“While we hear corporations such as Google pay lip service to privacy, we don’t always see this reflected in the launch of new products,” said the Privacy Commissioner of Canada, Jennifer Stoddart.
“As part of an unprecedented collaboration, data protection authorities representing over 375 million people in 10 countries are speaking with a common voice to remind these organizations that they must comply with the privacy laws of each country where they roll out online products and services.”
It’s been signed by the heads of data protection authorities in Canada, France, Germany, Ireland, Israel, Italy, the Netherlands, New Zealand, Spain and the UK, and ticked poor Eric off in no uncertain terms.
“We are increasingly concerned that, too often, the privacy rights of the world’s citizens are being forgotten as Google rolls out new technological applications,” read the letter.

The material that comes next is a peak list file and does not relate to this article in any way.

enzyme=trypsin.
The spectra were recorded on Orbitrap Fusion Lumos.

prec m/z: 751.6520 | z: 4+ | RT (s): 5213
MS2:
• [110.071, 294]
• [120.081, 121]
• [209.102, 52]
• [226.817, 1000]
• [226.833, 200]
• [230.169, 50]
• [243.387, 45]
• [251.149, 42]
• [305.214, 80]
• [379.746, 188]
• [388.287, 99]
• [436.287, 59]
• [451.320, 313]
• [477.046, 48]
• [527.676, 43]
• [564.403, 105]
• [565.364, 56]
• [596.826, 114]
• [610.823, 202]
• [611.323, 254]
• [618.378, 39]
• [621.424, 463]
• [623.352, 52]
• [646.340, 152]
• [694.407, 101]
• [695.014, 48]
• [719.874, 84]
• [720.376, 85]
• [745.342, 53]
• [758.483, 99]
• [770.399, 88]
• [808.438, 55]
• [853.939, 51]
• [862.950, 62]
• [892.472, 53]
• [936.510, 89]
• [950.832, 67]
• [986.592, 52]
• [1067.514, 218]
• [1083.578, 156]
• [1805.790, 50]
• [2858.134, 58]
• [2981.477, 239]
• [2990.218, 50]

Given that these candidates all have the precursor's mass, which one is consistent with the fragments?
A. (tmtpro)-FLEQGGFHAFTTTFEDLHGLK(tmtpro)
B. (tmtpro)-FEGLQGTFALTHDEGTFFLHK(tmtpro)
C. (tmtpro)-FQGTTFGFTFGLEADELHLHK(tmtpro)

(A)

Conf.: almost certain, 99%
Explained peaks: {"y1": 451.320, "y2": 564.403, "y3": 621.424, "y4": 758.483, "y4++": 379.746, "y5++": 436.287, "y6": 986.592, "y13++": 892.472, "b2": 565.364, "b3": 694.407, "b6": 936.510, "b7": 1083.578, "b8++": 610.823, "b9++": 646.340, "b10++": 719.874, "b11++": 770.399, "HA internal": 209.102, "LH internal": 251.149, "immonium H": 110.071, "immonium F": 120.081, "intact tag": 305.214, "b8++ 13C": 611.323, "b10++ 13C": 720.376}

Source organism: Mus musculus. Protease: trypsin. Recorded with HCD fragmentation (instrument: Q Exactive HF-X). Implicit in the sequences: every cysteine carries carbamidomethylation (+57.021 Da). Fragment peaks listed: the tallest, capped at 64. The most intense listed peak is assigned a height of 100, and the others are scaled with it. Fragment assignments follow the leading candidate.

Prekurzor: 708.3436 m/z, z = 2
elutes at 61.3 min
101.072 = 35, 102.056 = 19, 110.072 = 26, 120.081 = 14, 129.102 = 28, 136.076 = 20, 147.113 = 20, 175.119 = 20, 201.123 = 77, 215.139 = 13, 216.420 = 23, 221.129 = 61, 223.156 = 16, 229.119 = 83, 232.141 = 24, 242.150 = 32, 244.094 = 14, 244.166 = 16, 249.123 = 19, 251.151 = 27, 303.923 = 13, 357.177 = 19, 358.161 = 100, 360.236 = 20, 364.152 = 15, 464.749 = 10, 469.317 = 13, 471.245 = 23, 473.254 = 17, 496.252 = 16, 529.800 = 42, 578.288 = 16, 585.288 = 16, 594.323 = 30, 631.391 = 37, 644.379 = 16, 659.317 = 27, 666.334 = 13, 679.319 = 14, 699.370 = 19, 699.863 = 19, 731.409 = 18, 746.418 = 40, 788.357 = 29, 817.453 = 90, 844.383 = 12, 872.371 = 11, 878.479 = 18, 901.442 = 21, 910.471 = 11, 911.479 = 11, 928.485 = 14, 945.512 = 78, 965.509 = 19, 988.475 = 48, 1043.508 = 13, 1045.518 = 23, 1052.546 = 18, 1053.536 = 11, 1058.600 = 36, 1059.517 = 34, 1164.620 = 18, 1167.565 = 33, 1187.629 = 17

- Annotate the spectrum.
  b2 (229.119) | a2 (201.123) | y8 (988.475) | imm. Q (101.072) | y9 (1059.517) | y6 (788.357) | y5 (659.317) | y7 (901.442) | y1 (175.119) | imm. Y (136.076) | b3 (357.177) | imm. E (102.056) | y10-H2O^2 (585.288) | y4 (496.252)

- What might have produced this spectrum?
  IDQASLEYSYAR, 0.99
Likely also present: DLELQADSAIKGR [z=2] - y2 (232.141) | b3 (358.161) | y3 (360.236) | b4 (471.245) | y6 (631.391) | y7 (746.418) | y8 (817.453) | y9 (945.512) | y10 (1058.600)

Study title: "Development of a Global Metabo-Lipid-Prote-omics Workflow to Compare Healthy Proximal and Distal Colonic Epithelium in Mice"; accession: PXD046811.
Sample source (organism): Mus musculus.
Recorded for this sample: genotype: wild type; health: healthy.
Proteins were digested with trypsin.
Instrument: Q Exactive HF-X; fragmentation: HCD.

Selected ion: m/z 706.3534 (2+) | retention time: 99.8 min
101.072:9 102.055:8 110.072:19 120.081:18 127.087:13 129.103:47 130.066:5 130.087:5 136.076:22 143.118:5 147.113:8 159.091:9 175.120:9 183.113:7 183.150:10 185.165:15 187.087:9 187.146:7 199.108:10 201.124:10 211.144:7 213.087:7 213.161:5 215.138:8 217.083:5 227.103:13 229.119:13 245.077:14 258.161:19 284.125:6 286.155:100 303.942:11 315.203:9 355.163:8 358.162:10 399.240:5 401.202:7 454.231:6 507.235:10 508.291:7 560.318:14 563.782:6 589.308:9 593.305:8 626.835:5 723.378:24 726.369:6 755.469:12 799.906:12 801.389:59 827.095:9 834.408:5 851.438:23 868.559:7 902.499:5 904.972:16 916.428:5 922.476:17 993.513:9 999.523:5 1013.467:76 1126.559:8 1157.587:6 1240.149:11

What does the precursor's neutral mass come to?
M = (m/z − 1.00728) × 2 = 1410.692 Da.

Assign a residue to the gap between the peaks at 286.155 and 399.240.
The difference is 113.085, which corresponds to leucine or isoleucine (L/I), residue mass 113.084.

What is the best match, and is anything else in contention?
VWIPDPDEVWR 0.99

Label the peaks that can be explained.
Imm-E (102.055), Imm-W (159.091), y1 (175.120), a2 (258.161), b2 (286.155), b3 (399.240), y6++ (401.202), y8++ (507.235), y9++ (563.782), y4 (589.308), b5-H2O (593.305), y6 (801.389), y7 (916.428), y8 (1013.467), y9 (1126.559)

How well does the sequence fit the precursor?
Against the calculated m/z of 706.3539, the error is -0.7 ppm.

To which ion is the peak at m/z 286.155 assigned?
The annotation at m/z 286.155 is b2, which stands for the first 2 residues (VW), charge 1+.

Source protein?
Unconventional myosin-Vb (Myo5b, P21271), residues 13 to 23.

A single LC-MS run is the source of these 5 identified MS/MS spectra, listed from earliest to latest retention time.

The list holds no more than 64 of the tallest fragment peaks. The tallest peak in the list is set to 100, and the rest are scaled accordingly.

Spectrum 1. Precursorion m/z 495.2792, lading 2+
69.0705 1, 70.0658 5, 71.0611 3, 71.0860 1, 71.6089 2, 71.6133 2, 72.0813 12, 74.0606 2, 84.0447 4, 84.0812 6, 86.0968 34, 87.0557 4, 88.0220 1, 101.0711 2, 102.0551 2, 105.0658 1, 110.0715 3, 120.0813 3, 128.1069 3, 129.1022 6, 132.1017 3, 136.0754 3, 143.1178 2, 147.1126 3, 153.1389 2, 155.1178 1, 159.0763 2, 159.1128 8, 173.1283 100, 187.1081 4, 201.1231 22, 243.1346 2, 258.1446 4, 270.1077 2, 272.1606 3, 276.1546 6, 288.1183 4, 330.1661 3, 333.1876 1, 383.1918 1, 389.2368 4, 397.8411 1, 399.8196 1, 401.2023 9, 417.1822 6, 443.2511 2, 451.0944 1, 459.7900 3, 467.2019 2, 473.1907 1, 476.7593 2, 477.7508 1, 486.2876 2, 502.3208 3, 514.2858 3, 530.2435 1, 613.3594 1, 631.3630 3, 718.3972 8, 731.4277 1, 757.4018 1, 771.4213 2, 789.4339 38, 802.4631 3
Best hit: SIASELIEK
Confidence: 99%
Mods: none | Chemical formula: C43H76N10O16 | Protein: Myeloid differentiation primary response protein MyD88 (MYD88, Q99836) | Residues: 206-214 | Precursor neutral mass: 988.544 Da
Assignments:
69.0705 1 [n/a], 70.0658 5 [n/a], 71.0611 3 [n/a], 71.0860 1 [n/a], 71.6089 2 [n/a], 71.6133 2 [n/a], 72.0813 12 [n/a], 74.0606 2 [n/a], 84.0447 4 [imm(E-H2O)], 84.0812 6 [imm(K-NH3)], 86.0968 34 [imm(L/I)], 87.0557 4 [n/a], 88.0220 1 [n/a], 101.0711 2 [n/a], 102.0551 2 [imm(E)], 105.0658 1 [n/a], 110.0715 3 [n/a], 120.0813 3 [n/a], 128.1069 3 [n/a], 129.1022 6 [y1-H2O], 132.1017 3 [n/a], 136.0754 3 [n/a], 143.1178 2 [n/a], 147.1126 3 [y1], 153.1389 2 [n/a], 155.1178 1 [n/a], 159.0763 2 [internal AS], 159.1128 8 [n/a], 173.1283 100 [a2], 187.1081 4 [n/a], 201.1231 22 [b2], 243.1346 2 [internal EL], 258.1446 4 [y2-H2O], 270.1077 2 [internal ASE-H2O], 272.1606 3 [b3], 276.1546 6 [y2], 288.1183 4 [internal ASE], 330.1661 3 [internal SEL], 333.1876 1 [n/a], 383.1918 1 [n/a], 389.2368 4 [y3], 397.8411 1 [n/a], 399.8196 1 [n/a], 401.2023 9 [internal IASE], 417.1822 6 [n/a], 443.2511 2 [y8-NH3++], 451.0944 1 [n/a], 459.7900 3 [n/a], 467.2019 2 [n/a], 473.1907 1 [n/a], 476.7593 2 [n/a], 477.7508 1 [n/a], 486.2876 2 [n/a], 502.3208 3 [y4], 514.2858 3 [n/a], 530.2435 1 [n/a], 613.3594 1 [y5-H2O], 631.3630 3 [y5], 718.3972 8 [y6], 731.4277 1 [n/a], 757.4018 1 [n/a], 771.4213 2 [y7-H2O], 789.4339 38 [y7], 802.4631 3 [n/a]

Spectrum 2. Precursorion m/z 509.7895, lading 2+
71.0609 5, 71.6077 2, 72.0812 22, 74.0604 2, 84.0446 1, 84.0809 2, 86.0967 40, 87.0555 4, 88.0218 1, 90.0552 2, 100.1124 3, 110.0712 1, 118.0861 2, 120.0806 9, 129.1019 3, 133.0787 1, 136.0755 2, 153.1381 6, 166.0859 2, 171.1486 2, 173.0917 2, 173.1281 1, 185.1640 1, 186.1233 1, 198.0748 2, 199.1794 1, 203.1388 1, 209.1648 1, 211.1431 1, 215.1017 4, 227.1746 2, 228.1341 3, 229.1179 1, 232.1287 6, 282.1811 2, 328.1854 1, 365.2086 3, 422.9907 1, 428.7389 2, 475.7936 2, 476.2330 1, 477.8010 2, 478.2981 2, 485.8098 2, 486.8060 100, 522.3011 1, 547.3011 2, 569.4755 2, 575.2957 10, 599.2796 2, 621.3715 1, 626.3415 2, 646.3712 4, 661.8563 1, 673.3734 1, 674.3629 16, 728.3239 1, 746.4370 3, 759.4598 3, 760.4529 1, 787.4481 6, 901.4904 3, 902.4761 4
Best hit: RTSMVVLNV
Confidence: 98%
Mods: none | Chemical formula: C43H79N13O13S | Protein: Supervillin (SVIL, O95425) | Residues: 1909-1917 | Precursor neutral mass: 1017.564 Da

“We were disturbed by your recent rollout of the Google Buzz social networking application, which betrayed a disappointing disregard for fundamental privacy norms and laws.
“Moreover, this was not the first time you have failed to take adequate account of privacy considerations when launching new services.”
There’s clearly not going to be any cake for tea.
The letter suggested that it should have been obvious to Google that Buzz was going to cause problems.
Google automatically assigned users a network of followers from the people they corresponded with most on Gmail – without a proper explanation, said the group.
While Google apologised and introduced changes, the group is calling for more information on how it plans to comply with national privacy laws in future.